Only the occasional moped braves the narrow alleys of the medina. Apart from a couple of streets, the souks here are aimed more at local needs than at those of tourists. Perhaps for this reason, there’s very little hassle. The only time I noticed any was when a Russian tour group was in town, when the transformation was remarkable. Suddenly everyone wanted to be my friend, no matter what their shop sold, and I was awash with offers of tea. As medinas go, it’s big, and although lacking some of the spectacular architecture of cities such as Cairo or Marrakech, its winding streets have a definite charm. Here and there they lean together to create domed thoroughfares conflating the concepts of inside and outside, but even in places where it doesn’t there’s barely a sliver of sky that makes it down to the torrents of humanity that wash its streets. The old city was built around a hill for defensive reasons, and this three dimensionality makes it feel like its own world. Coupled with the lack of any skyline, it starts to feel all encompassing, almost womb-like. I wonder how often people left when the city used to finish at the walls?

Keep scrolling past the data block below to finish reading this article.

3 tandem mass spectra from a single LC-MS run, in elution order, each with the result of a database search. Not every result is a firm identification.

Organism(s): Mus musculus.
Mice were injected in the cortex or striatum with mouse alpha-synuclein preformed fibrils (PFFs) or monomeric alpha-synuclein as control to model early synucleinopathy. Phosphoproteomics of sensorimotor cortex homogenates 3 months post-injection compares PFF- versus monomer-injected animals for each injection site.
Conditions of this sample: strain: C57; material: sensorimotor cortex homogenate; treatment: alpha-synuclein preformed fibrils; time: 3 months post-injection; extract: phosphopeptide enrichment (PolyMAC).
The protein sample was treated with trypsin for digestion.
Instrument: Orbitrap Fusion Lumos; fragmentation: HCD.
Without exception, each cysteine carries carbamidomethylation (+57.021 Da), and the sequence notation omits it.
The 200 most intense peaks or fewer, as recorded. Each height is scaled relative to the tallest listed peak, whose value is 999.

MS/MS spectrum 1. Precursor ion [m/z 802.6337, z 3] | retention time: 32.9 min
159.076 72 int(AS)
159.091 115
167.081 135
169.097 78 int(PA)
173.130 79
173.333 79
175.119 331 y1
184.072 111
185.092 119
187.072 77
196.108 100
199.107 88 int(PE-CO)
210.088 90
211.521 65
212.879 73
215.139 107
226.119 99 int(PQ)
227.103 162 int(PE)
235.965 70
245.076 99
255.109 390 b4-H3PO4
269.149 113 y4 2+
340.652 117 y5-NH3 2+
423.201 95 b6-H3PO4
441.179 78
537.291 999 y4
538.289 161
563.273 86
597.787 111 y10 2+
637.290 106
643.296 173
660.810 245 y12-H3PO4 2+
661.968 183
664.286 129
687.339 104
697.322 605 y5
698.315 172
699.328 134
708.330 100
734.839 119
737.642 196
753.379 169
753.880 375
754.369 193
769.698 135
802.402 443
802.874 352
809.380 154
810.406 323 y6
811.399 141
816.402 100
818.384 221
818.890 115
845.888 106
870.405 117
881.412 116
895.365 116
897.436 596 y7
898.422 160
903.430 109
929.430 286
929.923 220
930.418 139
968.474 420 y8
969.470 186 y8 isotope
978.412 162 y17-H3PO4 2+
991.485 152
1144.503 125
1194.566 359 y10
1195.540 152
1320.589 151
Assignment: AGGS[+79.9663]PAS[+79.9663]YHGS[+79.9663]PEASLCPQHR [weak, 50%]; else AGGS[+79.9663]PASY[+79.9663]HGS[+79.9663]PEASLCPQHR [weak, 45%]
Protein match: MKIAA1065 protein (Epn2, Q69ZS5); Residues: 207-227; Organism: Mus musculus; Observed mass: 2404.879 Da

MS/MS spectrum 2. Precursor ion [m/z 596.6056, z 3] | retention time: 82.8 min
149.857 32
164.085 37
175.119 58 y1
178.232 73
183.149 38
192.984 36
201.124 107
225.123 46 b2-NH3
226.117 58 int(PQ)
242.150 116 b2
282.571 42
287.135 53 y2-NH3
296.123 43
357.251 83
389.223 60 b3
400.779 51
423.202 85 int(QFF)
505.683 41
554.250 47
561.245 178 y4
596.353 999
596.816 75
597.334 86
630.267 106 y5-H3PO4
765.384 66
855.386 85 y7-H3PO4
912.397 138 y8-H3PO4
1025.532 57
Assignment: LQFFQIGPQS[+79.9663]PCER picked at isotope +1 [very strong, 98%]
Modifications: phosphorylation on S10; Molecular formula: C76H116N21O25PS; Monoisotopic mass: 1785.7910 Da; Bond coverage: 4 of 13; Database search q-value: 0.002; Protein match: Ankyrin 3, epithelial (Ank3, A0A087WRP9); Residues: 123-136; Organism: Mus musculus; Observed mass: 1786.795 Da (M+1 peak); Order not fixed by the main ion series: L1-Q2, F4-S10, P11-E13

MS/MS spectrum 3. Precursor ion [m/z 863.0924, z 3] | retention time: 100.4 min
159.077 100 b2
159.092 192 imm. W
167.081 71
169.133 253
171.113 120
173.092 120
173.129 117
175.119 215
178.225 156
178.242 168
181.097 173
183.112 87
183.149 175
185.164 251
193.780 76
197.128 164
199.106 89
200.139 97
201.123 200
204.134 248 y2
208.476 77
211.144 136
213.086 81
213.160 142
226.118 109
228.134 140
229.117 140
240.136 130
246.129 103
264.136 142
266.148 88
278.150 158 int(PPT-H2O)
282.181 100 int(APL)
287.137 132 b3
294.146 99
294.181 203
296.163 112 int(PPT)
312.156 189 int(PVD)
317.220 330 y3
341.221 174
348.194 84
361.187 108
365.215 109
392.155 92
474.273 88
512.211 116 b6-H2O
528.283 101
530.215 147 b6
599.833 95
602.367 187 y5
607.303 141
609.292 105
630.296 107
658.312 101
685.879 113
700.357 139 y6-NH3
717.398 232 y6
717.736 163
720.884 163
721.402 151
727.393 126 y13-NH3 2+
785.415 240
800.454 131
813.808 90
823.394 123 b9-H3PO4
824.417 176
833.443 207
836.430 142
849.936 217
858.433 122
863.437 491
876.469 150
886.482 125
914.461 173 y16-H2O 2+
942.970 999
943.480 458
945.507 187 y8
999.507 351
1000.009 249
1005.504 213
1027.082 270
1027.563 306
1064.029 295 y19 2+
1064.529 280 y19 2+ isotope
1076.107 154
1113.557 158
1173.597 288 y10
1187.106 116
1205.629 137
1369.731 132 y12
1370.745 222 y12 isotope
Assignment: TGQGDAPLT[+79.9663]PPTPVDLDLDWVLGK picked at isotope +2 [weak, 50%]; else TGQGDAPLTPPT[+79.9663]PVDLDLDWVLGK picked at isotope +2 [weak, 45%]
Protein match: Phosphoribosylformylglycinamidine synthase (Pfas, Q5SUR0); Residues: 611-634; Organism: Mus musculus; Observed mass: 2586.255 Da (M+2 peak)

Not that there was a lack of this available around Tunis as well. A palace in the medina was putting on a show of new artists, which I thought would be ideal for taking the pulse of the nation. What was going through the minds of the young generation? Mostly, it was breasts. A totally abstract cross between Pollock and Rothko, with a hint of Gerhart Richter and a big naked woman in the middle. A scribble of women and more women drawn all over the top of each other, their breasts gradually getting bigger. A nice abstract carpet, sans bosom.